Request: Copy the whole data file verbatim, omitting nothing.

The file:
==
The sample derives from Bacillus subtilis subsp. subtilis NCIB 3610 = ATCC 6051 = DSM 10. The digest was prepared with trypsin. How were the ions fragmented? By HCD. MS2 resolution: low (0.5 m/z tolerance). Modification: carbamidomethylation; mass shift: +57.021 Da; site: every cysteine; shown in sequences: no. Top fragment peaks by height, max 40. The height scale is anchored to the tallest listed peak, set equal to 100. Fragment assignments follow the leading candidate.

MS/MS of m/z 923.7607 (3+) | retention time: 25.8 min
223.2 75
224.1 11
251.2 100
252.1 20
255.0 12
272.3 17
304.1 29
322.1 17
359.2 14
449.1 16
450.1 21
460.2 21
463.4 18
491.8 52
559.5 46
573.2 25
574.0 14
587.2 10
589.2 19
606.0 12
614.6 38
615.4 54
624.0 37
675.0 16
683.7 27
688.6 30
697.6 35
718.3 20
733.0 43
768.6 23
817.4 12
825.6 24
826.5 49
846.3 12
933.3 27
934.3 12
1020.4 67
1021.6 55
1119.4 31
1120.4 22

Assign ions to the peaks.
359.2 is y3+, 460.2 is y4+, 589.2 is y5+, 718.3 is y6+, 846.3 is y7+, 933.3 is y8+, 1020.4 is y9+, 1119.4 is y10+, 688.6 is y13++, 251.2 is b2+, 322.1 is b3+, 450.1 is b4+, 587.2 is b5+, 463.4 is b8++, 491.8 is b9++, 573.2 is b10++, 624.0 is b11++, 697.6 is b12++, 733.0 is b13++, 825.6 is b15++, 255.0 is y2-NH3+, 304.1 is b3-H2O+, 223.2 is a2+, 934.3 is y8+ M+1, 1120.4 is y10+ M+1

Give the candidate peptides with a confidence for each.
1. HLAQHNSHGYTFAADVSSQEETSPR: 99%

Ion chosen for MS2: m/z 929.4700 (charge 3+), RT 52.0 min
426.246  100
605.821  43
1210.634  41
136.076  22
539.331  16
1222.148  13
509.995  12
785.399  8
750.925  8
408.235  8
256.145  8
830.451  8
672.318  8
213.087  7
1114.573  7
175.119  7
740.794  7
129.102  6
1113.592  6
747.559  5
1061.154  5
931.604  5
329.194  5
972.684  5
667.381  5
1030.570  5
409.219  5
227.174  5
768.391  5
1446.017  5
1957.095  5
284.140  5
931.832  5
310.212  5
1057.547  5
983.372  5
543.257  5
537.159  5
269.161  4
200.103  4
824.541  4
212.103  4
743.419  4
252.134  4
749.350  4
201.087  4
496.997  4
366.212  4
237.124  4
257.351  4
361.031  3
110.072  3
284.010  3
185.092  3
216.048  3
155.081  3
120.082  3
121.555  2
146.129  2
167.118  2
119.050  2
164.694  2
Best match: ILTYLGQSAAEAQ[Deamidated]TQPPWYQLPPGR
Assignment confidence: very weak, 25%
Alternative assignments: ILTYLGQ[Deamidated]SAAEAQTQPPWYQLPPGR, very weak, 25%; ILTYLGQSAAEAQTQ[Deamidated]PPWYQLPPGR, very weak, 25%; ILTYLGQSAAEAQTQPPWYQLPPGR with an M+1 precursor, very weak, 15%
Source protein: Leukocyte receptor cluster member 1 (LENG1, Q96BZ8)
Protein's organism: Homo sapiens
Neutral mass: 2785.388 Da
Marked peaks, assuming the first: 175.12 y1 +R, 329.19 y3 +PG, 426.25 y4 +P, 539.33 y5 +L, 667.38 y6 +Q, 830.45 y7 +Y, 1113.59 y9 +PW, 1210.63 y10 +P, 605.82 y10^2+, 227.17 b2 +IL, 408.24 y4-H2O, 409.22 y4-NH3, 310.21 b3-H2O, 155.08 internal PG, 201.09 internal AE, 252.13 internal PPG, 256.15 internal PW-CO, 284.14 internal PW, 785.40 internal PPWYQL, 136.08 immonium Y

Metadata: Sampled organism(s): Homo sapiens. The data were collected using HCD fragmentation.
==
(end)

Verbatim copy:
The sample derives from Bacillus subtilis subsp. subtilis NCIB 3610 = ATCC 6051 = DSM 10. The digest was prepared with trypsin. How were the ions fragmented? By HCD. MS2 resolution: low (0.5 m/z tolerance). Modification: carbamidomethylation; mass shift: +57.021 Da; site: every cysteine; shown in sequences: no. Top fragment peaks by height, max 40. The height scale is anchored to the tallest listed peak, set equal to 100. Fragment assignments follow the leading candidate.

MS/MS of m/z 923.7607 (3+) | retention time: 25.8 min
223.2 75
224.1 11
251.2 100
252.1 20
255.0 12
272.3 17
304.1 29
322.1 17
359.2 14
449.1 16
450.1 21
460.2 21
463.4 18
491.8 52
559.5 46
573.2 25
574.0 14
587.2 10
589.2 19
606.0 12
614.6 38
615.4 54
624.0 37
675.0 16
683.7 27
688.6 30
697.6 35
718.3 20
733.0 43
768.6 23
817.4 12
825.6 24
826.5 49
846.3 12
933.3 27
934.3 12
1020.4 67
1021.6 55
1119.4 31
1120.4 22

Assign ions to the peaks.
359.2 is y3+, 460.2 is y4+, 589.2 is y5+, 718.3 is y6+, 846.3 is y7+, 933.3 is y8+, 1020.4 is y9+, 1119.4 is y10+, 688.6 is y13++, 251.2 is b2+, 322.1 is b3+, 450.1 is b4+, 587.2 is b5+, 463.4 is b8++, 491.8 is b9++, 573.2 is b10++, 624.0 is b11++, 697.6 is b12++, 733.0 is b13++, 825.6 is b15++, 255.0 is y2-NH3+, 304.1 is b3-H2O+, 223.2 is a2+, 934.3 is y8+ M+1, 1120.4 is y10+ M+1

Give the candidate peptides with a confidence for each.
1. HLAQHNSHGYTFAADVSSQEETSPR: 99%

Ion chosen for MS2: m/z 929.4700 (charge 3+), RT 52.0 min
426.246  100
605.821  43
1210.634  41
136.076  22
539.331  16
1222.148  13
509.995  12
785.399  8
750.925  8
408.235  8
256.145  8
830.451  8
672.318  8
213.087  7
1114.573  7
175.119  7
740.794  7
129.102  6
1113.592  6
747.559  5
1061.154  5
931.604  5
329.194  5
972.684  5
667.381  5
1030.570  5
409.219  5
227.174  5
768.391  5
1446.017  5
1957.095  5
284.140  5
931.832  5
310.212  5
1057.547  5
983.372  5
543.257  5
537.159  5
269.161  4
200.103  4
824.541  4
212.103  4
743.419  4
252.134  4
749.350  4
201.087  4
496.997  4
366.212  4
237.124  4
257.351  4
361.031  3
110.072  3
284.010  3
185.092  3
216.048  3
155.081  3
120.082  3
121.555  2
146.129  2
167.118  2
119.050  2
164.694  2
Best match: ILTYLGQSAAEAQ[Deamidated]TQPPWYQLPPGR
Assignment confidence: very weak, 25%
Alternative assignments: ILTYLGQ[Deamidated]SAAEAQTQPPWYQLPPGR, very weak, 25%; ILTYLGQSAAEAQTQ[Deamidated]PPWYQLPPGR, very weak, 25%; ILTYLGQSAAEAQTQPPWYQLPPGR with an M+1 precursor, very weak, 15%
Source protein: Leukocyte receptor cluster member 1 (LENG1, Q96BZ8)
Protein's organism: Homo sapiens
Neutral mass: 2785.388 Da
Marked peaks, assuming the first: 175.12 y1 +R, 329.19 y3 +PG, 426.25 y4 +P, 539.33 y5 +L, 667.38 y6 +Q, 830.45 y7 +Y, 1113.59 y9 +PW, 1210.63 y10 +P, 605.82 y10^2+, 227.17 b2 +IL, 408.24 y4-H2O, 409.22 y4-NH3, 310.21 b3-H2O, 155.08 internal PG, 201.09 internal AE, 252.13 internal PPG, 256.15 internal PW-CO, 284.14 internal PW, 785.40 internal PPWYQL, 136.08 immonium Y

Metadata: Sampled organism(s): Homo sapiens. The data were collected using HCD fragmentation.